“Any similar services that will harvest my data for cash?” wrote one Redditor.
This is, of course, just a small sample of the participants that Facebook managed to recruit for this data-mining operation. And people who participate in a Reddit forum specifically devoted to internet money-making schemes are likely to be savvier (or at least more likely to see posts from people who are) about the trade-offs they’re making than someone who comes to the Research app through an Instagram ad. We still don’t have numbers on how many people participated in the program. Nor do we have much in the way of breakdowns about the ages or backgrounds of those that actually signed up, each of which could factor in to an individual’s ability to understand what they were agreeing to do. In a statement to CNBC, a Facebook spokesperson claimed that “less than 5 percent of the people who chose to participate in this market research program were teens,” though it’s not clear how many underage individuals that might represent, or if it was possible that some lied about their age. But, it seems, at least some among them were semi-knowledgeable adults.
For those willing, there are actually a whole host of apps that offer compensation in exchange for collecting your personal data, some of which have been helpfully aggregated on the r/BeerMoney forum. The apps pay between $1 (for an app that tracks your location) and upward of $60 a month (for an Android app called Phone Paycheck that, according to the poster, “isn’t necessarily stalking you like all the other apps,” but instead claims to use your phone’s processing power). Among these, most of which fall at the lower end of this compensation range, the Research app might seem like a reasonable deal. Facebook also isn’t the only tech giant in the game: Google had, until Wednesday, been running a data-hoovering program similar to Facebook Research called Screenwise Meter, which offered participants the opportunity to earn gift cards in exchange for allowing the company track various forms of their digital activity via an app or Google-provided router.
If this still sounds anomalous, consider the massive popularity of MoviePass, which essentially traded your location for a few film tickets. Or that of Amazon Echos and Google Homes, which aren’t supposed to listen unless first spoke to, but have experienced snafus in which they eavesdrop on conversations. Or of all the other seemingly gratis or low-cost services (Search engines! Social networks! Un-paywalled digital media! Free apps!) that fall under the Faustian bargain of “if you’re not paying, you’re the product.” Some of the savvier among us might approach using such services with caution. But I personally have, in the past year, willingly used both MoviePass and an Amazon Echo (among others), and find it hard to come up with a tangible reason not to indulge in the discounts and convenience they afford.
The dollar sign that programs like Facebook Research put in front of its exchange made it easier to see the kinds of bad deals users are being offered (and Facebook Research was superlatively bad for the sheer scope of data it collected). But the reality is we’re awash in bad deals. In a landscape so full of companies prying their way into your online and offline life, I can see the nihilistic logic behind participants who said they understood what they were giving away to Facebook, and said they decided they preferred hard compensation to no compensation. I can also see it in my own rationalization that I’m willing to give up some privacy in exchange for seeing trashy movies in theaters at a steep discount, or for being able to request, “Hey Alexa, play ocean sounds” as I’m falling asleep.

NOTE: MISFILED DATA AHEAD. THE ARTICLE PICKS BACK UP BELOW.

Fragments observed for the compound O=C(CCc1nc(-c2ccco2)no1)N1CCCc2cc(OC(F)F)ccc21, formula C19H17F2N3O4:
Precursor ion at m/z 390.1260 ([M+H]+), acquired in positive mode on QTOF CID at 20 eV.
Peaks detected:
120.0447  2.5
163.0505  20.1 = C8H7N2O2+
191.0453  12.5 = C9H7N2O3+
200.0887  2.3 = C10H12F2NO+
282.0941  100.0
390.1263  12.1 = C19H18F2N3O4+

As security expert Will Strafach, speaking about the Facebook Research VPN, told TechCrunch, “[M]ost users are going to be unable to reasonably consent to this regardless of any agreement they sign, because there is no good way to articulate just how much power is handed to Facebook when you do this.” (And not just your power: It’s unclear whether the program required participants to get consent from the other individuals whose communications they might be compromising by agreeing to share private messages, chats, and emails.) Like so many smaller deals we make with tech companies for the sake of savings of convenience, even though we may go in with surface-level understanding of what we’re consenting to, it can be just plain hard to grasp the consequences of signing up.
To me, this is the most startling thing about the Facebook Research VPN and many of the other digital privacy trade-offs we make. In many cases, we aren’t people unwittingly being spied on anymore. Instead, we’ve become so numb to the feeling of losing our privacy, so helpless in the face of a pervasive, aggressive industry that those in power have failed to rein in, that it can be hard to feel pain when we give up even more.
Future Tense is a partnership of Slate, New America, and Arizona State University that examines emerging technologies, public policy, and society.